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Burn Pits and Presumptive Injury

By November 30, 2021Personal Injury

In 2003, the United States invaded Iraq and prepared for what it thought would be a quick altercation rather than decades of fighting. As a result of their extended presence, one of the many problems that the US military had to solve was waste disposal, and they settled on an expedient but toxic approach: burn pits.

A burn pit is an open-air pit that is filled with waste and set on fire. Burn pits are good for small units in the mountains that do not stay in one place for long. But even small burn pits produce toxic smoke, so the toxicity of pits used over and over again with ever-growing amounts of waste increases exponentially.

Although the idea was to rely on burn pits only temporarily, the Department of Defense never stopped using them. Unsurprisingly, the soldiers who regularly inhaled toxic smoke from burn pits displayed symptoms of serious illness almost immediately.

The US Department of Veterans Affairs (VA) responded to diseases caused by exposure to burn pit smoke the way it first dealt with veterans who became sick from exposure to Agent Orange—by denying that there was any link between exposure and the illnesses that ensued.  The VA eventually acknowledged a connection, but it took over twenty years to do so.

In October, however, the VA announced that veterans suffering from sinusitis, asthma, or rhinitis following exposure to smoke from burn pits would be added to its list of presumptive injuries for purposes of obtaining disability benefits through the VA.  The presumption applies to veterans who became sick within the last ten years and who served in Afghanistan, Djibouti, Syria, and Uzbekistan on or after September 2001 or in Southwest Asia on or after 1990.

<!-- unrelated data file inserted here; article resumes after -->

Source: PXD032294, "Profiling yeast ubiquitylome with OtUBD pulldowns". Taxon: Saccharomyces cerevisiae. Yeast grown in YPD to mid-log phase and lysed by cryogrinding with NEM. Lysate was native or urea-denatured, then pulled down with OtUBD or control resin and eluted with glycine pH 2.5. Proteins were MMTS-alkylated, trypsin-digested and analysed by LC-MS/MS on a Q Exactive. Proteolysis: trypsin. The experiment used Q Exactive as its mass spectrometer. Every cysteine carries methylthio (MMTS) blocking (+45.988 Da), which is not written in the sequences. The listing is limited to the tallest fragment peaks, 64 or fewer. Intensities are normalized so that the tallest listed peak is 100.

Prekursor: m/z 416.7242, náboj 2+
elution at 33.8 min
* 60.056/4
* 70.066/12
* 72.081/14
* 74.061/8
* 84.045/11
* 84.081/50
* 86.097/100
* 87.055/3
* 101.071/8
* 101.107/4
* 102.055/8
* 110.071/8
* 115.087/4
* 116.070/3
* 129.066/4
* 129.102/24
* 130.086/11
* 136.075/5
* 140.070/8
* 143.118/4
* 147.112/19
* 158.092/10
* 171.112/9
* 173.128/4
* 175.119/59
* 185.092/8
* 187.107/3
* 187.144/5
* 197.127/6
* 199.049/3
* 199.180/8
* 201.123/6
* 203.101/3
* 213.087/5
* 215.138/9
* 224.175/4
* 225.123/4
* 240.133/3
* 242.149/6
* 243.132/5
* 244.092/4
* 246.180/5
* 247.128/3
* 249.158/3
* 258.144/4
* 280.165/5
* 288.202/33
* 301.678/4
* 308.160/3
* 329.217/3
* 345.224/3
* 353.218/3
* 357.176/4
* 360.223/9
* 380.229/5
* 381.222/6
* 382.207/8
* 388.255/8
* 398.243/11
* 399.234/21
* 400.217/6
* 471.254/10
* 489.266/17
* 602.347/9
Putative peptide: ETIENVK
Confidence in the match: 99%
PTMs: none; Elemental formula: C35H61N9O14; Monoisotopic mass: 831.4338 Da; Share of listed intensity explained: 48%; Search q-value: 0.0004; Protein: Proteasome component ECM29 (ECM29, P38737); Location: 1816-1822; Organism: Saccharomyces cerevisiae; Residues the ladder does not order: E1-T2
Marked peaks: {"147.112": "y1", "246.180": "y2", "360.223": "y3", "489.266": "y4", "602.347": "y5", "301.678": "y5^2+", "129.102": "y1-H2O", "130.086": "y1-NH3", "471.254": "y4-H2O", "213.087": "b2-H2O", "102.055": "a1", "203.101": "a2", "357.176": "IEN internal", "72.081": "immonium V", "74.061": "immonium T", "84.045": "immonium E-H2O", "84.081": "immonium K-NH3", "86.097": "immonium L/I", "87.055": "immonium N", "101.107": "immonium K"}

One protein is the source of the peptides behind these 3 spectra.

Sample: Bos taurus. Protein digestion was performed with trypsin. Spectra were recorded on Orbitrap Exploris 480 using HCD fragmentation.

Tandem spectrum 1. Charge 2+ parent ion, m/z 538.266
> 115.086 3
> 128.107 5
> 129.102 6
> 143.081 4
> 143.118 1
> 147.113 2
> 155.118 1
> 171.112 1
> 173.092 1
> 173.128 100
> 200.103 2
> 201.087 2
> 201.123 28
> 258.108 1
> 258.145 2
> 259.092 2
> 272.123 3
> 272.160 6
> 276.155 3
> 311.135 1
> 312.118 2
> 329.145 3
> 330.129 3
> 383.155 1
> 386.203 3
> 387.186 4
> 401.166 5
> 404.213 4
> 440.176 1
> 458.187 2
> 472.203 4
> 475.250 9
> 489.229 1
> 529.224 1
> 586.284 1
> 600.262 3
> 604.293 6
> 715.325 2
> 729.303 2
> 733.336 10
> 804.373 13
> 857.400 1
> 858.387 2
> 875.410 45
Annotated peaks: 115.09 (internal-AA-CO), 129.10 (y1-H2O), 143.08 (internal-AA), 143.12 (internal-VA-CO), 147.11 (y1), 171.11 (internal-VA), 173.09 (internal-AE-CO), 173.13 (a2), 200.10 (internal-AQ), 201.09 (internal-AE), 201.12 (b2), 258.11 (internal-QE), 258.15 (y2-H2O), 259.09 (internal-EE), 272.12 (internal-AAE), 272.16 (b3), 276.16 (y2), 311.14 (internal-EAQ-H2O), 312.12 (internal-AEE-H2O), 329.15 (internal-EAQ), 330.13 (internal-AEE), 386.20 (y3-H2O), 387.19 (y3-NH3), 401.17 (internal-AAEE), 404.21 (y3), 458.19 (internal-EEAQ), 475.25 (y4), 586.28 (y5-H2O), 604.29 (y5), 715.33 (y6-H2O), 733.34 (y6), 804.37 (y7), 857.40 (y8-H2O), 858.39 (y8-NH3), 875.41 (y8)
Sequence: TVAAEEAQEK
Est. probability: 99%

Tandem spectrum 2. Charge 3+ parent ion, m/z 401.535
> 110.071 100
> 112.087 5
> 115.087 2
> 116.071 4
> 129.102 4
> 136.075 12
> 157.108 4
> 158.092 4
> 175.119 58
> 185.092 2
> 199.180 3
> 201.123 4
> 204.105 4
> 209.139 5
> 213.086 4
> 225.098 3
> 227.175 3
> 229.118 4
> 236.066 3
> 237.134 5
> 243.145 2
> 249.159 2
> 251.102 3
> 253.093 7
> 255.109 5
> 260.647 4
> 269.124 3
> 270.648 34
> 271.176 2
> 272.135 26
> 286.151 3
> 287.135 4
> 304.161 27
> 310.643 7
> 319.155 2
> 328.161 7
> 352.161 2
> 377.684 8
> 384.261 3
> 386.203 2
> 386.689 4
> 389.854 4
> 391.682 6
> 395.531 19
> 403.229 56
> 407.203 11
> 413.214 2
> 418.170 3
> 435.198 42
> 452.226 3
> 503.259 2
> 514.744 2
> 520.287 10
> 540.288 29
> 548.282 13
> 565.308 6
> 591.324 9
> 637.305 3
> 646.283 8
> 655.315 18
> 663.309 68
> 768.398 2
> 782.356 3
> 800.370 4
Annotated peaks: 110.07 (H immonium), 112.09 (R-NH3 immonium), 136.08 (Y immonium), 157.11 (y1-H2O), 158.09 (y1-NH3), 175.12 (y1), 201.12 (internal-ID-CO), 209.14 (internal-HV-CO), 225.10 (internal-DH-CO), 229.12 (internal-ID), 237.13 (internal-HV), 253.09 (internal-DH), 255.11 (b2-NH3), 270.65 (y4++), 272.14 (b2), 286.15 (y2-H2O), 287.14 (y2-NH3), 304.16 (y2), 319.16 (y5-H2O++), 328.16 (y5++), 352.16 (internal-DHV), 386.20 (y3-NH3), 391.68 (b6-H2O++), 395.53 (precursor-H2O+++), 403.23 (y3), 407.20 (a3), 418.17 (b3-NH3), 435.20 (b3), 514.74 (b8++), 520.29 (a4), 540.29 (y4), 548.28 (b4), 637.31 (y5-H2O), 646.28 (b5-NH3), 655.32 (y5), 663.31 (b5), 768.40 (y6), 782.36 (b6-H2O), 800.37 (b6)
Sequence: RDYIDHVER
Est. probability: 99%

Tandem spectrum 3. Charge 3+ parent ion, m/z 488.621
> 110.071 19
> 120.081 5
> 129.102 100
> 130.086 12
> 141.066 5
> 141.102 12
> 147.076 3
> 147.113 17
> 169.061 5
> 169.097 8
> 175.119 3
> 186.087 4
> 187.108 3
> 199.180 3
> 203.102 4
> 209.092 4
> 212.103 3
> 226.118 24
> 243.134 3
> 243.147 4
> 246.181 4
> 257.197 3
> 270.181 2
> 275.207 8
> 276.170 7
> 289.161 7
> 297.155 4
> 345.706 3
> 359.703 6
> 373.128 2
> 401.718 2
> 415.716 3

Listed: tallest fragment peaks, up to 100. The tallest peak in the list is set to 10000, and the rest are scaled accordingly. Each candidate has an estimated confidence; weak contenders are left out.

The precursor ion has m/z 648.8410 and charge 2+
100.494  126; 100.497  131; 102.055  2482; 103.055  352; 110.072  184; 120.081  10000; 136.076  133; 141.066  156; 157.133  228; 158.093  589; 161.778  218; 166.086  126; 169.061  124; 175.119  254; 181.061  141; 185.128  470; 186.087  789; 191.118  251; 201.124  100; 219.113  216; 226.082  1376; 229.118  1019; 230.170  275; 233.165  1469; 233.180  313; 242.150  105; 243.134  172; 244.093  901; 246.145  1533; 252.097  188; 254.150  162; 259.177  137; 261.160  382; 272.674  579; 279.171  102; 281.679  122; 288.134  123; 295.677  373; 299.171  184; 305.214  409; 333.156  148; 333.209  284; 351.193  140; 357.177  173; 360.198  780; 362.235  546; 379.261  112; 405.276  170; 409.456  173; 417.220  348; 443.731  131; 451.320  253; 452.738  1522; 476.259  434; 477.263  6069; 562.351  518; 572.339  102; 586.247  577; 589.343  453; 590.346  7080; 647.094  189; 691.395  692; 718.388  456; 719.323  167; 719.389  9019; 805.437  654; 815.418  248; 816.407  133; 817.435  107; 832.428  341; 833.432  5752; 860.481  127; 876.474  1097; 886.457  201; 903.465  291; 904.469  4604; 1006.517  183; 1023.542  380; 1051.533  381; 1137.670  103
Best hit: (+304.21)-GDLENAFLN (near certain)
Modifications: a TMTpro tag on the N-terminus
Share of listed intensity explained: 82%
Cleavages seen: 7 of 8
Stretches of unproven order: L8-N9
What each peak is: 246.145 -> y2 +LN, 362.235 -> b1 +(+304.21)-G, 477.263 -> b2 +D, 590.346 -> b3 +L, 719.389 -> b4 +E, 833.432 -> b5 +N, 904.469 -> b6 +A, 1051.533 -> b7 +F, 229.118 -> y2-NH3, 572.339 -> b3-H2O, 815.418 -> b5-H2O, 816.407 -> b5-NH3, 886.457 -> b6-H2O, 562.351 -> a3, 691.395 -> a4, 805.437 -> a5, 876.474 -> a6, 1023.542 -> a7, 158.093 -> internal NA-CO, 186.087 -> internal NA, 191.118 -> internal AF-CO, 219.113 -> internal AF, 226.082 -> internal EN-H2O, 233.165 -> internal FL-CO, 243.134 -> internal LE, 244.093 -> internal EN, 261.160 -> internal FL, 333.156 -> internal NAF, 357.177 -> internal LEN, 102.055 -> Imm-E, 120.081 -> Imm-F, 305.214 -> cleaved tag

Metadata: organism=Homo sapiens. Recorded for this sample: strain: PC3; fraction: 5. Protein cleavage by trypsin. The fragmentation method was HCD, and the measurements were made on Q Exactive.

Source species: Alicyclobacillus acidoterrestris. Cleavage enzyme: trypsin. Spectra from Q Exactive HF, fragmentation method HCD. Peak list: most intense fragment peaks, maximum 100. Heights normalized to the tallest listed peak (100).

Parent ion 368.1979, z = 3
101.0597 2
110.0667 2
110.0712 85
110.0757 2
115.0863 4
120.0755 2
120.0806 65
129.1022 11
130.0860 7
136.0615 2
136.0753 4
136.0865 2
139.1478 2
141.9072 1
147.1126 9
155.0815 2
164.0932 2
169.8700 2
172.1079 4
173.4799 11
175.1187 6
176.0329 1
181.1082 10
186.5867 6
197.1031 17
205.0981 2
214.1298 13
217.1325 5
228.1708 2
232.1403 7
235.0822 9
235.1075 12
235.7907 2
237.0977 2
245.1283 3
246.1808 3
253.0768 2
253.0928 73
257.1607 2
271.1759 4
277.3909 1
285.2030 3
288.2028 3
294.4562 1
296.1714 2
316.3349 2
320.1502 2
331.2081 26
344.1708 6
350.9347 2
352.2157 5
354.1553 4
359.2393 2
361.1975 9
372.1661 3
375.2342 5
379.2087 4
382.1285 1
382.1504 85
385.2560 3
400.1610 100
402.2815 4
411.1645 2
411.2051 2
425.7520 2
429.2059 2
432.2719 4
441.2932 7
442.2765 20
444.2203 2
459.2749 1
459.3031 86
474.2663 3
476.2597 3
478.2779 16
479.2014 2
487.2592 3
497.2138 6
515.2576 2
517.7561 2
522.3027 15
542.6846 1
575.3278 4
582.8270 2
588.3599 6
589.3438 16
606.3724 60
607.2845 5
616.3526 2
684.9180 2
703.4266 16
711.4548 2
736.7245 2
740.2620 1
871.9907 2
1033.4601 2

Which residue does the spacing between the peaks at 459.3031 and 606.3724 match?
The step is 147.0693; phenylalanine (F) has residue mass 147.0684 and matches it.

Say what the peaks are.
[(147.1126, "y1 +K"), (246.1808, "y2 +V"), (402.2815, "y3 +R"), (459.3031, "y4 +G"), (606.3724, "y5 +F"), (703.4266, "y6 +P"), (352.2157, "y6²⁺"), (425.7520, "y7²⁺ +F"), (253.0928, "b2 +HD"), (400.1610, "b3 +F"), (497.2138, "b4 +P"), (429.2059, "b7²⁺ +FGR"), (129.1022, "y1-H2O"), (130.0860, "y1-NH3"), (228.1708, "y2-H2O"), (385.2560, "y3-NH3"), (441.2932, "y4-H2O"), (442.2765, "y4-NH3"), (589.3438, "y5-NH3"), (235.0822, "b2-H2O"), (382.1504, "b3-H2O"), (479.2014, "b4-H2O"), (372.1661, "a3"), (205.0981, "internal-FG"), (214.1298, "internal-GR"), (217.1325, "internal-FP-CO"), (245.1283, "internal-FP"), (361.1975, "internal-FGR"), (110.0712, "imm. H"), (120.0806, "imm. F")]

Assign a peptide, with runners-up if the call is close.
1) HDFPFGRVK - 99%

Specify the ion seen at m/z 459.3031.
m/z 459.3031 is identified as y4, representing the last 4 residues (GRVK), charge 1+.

A presumptive connection in the above cases means that the VA considers your sinusitis, asthma, or rhinitis to have been caused by inhaling burn pit smoke, and to win your claim for VA benefits, you do not have to prove that specific exposure caused them; all you have to show is that you were at some point exposed to burn pit smoke, and now you happen to suffer from sinusitis, asthma, or rhinitis.

On the other hand, if you suffer from Deployment-Related Lung Disease (DRLD), you do have to show that your DRLD was specifically caused by exposure to substantial burn pit smoke, but the hope is that the VA will continue to add more burn pit smoke-related illnesses to its list of presumptive injuries.

If you have a claim pending with the VA, it will now apply the new rules to your case, and you do not need to do anything else.